Psalms 1’s True Meaning


Psalms 1

The Way of the Righteous and the End of the Ungodly

Blessed is the man who walks not in the counsel of the ungodly, nor stands in the path of sinners, nor sits in the seat of the scornful; But his delight is in the law of the Lord, and in His law he meditates day and night. He shall be like a tree planted by the rivers of water, that brings forth its fruit in its season, whose leaf also shall not wither; and whatever he does shall prosper. The ungodly are not so, but are like the chaff which the wind drives away. Therefore the ungodly shall not stand in the judgment, nor sinners in the congregation of the righteous. For the Lord knows the way of the righteous, but the way of the ungodly shall perish.

Verse 3 is my absolute favorite. It is a perfect refreshment. What a promise!

But…who is the promise for? You see, I’ve believed in Christ for almost 30 years and right now, I sure don’t feel that it’s for me.

But I’ve challenged myself to persevere, so here’s the best I can do, and please forgive me if I get it wrong.

If a man trusts godly counsel, meaning he lives his life based on what godly men say and believe, and doesn’t form his innermost circle with ungodly men, but instead is happy and content with the meditations of Jesus (because at this point, “the law” is not our only means of pleasing God), he shall be greatly blessed.

How shall he be blessed? He will bear fruit because he lives his life fully intent on pleasing God, and because of this, everything he does for God will succeed and thrive.

Verses 4-6 are entirely self-explanatory, so let’s focus today on 1-3.

Do these verses say we should not love and even befriend unbelievers? No, I don’t think so. It means when we have major decisions to make and need counsel, it is not to these we should go. When were are stumbling, it is not to these we should seek to spend time with, because they will cause us to stumble even more.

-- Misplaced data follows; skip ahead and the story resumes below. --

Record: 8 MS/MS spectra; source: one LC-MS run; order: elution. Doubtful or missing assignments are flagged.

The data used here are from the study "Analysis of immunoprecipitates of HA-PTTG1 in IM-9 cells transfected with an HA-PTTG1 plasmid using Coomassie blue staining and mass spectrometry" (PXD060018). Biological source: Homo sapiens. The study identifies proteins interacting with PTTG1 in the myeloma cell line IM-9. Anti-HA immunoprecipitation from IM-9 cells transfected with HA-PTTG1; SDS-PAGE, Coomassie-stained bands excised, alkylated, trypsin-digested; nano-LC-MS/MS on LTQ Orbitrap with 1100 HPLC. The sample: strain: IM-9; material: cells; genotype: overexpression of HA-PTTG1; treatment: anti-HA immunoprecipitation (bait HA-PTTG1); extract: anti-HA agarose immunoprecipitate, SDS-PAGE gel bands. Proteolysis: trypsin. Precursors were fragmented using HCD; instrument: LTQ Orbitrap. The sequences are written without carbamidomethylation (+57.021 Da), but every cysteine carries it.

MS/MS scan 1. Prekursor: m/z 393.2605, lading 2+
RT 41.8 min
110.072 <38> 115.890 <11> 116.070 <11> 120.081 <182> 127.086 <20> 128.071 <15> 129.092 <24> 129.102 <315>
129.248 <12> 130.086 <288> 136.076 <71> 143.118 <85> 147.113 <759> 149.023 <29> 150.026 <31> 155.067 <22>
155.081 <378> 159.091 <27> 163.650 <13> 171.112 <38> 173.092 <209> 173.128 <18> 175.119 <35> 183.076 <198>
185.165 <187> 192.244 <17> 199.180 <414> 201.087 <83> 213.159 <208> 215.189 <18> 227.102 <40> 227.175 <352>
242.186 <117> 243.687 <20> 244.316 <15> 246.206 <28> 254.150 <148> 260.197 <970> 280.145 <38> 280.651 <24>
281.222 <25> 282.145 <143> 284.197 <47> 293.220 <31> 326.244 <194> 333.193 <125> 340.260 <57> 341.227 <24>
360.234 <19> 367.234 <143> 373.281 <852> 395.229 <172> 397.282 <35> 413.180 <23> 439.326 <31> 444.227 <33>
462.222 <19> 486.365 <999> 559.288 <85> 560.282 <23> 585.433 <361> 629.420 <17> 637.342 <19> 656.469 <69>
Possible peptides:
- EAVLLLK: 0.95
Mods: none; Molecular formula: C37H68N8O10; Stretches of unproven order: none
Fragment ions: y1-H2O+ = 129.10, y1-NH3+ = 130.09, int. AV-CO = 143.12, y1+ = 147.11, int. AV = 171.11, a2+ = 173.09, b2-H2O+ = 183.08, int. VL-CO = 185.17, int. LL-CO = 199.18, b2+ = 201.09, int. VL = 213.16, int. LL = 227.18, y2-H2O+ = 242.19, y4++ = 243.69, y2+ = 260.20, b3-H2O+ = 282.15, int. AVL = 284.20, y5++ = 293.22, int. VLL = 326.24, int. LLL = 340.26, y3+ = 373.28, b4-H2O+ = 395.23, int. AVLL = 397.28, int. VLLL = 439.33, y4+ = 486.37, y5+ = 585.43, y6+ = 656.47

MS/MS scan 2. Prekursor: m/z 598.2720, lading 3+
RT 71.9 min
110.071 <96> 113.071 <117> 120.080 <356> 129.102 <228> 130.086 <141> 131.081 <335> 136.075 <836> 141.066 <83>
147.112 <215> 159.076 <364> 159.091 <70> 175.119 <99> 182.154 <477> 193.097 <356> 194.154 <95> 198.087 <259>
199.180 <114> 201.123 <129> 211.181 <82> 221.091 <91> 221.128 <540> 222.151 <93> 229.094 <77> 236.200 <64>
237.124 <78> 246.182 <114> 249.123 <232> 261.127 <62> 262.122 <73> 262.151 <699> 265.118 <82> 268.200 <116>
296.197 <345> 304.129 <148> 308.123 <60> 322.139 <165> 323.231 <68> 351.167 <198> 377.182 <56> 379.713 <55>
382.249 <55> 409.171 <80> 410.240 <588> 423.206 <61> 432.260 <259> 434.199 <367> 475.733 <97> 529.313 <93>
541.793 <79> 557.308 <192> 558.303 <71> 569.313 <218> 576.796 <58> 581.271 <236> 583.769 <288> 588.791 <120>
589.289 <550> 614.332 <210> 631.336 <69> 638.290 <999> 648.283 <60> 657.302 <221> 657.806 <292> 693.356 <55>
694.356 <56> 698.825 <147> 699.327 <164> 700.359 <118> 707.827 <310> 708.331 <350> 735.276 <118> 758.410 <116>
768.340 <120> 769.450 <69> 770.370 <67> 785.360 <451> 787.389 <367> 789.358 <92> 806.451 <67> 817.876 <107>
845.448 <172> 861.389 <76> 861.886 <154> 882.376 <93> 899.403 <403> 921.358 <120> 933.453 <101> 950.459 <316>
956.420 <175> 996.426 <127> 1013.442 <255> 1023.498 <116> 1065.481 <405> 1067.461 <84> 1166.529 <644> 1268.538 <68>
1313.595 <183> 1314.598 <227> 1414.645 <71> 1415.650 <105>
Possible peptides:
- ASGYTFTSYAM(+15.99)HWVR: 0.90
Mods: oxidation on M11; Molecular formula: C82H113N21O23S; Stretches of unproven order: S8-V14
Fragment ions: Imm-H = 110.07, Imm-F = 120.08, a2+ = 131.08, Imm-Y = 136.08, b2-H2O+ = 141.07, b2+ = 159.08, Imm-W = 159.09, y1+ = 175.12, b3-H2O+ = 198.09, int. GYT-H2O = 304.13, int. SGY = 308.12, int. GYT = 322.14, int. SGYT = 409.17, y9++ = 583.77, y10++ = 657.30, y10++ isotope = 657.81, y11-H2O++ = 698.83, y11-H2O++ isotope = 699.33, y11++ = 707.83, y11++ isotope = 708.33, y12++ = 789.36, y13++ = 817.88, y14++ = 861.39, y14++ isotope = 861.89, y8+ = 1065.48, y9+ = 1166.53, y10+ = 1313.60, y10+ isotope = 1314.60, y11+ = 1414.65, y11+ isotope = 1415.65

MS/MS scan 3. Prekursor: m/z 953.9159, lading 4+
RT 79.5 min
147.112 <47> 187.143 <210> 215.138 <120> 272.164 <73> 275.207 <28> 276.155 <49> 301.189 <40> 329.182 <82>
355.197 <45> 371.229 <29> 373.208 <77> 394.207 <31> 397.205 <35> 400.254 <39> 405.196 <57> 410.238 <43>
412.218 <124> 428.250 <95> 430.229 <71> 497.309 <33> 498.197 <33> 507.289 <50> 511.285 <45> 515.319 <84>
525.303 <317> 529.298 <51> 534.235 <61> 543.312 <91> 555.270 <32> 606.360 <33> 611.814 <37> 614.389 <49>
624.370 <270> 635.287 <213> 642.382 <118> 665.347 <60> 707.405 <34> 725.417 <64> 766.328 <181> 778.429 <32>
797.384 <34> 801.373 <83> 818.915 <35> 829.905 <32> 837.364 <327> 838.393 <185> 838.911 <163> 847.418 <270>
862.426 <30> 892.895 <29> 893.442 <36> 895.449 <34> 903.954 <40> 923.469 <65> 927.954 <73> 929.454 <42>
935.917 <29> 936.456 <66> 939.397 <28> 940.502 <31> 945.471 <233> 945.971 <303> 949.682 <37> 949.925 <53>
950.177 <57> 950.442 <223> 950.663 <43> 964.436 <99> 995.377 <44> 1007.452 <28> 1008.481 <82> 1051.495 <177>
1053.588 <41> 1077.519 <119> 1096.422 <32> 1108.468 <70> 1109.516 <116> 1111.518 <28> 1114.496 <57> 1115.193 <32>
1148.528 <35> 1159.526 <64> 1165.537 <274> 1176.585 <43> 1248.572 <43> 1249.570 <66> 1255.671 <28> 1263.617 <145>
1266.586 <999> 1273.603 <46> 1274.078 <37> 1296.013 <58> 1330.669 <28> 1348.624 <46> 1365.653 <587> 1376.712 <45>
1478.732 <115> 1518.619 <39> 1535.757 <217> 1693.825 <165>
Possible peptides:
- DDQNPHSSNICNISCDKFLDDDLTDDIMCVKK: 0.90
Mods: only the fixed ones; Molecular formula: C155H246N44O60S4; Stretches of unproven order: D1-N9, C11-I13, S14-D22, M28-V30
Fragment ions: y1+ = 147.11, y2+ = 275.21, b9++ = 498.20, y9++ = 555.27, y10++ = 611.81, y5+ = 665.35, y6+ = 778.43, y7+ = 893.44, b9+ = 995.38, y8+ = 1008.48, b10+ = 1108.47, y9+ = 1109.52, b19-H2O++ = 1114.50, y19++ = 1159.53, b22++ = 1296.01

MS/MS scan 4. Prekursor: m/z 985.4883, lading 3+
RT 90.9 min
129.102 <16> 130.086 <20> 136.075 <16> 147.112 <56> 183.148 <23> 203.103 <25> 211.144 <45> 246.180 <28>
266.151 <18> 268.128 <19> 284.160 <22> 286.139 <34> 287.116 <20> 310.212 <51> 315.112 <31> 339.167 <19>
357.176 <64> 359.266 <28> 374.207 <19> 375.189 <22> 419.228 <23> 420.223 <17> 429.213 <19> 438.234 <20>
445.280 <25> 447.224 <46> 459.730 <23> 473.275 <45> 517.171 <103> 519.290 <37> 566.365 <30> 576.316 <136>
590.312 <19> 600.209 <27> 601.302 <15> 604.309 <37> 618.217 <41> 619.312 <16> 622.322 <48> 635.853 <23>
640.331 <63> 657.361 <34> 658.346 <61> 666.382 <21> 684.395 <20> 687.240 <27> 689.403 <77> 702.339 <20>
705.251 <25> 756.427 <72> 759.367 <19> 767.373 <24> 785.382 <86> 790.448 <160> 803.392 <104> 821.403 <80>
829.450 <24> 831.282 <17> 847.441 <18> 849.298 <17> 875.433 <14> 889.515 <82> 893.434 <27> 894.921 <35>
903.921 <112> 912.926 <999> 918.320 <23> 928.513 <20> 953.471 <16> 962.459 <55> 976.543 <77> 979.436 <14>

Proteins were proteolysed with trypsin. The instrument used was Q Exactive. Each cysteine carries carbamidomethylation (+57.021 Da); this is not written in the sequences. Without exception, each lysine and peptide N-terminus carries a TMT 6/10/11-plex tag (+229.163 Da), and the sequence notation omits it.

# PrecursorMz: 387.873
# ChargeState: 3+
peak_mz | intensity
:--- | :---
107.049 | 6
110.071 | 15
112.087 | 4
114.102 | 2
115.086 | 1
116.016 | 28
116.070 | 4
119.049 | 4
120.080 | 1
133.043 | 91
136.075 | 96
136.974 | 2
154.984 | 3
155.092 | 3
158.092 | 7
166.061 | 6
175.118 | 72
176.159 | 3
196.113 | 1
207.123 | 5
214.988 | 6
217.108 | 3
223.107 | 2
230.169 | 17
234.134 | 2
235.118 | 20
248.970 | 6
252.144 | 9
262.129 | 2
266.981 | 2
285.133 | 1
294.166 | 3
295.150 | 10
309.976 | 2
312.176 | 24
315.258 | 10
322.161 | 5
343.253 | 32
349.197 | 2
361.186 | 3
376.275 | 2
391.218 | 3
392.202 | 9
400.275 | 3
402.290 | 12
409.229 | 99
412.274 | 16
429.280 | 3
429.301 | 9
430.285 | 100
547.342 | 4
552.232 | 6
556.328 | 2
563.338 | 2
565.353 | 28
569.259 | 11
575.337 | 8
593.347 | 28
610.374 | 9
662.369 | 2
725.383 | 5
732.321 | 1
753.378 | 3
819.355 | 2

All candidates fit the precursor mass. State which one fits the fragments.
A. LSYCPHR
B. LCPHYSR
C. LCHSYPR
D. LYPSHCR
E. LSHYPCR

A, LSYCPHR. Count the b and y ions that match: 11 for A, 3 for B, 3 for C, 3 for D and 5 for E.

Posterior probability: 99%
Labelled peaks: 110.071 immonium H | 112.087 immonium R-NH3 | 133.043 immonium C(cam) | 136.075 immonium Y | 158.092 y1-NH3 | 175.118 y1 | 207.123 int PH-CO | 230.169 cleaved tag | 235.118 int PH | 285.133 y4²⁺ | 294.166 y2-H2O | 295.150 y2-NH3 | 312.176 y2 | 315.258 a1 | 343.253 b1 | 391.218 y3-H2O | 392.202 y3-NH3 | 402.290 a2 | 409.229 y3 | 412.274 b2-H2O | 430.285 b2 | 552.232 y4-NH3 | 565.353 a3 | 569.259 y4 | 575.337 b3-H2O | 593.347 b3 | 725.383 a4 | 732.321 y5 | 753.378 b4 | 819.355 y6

I once sat down with two women – one a believer and the other not so much. I explained a situation I was having trouble with, and both of them encouraged me to not worry about it. Despite its totally unBiblical nature. Despite its harm to me and my family. Two friends. Two friends I loved. Both way off base.

Friends, it isn’t enough to “believe.” You have to walk it out. Every day, the very best you can. Not because you are following the law, in the sense that striving is how to please God, but in the sense that you take the law that applies today and you live by it.

What parts of the law do not apply today? As believers of Christ, we know that once the veil was torn asunder, the need for blood sacrifice was over. The only way to repentance and forgiveness became going to the Feet of the Father and pleading with Him to forgive us, and knowing that He has without having to slaughter to get it.

Sometimes, unbelievers and Christians are the same thing. We all know baby Christians – some of you are one, like me. Those who desperately needs the father’s milk. Those who desperately want to drop the past like the bad freaking habit it is. Those who can’t quite do it on our bad days. Those who take one giant leap into awesomeness and 10 steps back into sin.

I’m not talking about these people. Well, that’s not entirely true. IF these friends read the Word, and know what it says, and are sincerely trying to follow it, then while I would not rely on their counsel alone, I’m not saying they shouldn’t share their advice with me, or that it would be wrong. I just would need to make sure I seek advice from mature believers.

The bottom line, I think, is this – when we seek after the Lord with all our whole hearts, then He understands what is truly in them. He understands that our sin is something we despise, something we tear at as it pierces our flesh – we want it gone.

If, like me, you find yourself facing this, in this particular season of your life, don’t lose heart. That beautiful, crystal-clear river is YOURS for the taking too! You don’t have to wait. You have it now. Maybe if you believe it, I can believe it too.

If you hang on to Jesus, then one day this affliction of your soul, this time in your life when you feel empty and lonely for the intimacy of God, will seem to you like exactly what He wants it to be – a season of refining, of building patience, of being drawn to God with your mind when your heart isn’t in it. A season of learning that feelings aren’t what we base our decisions on, but choices.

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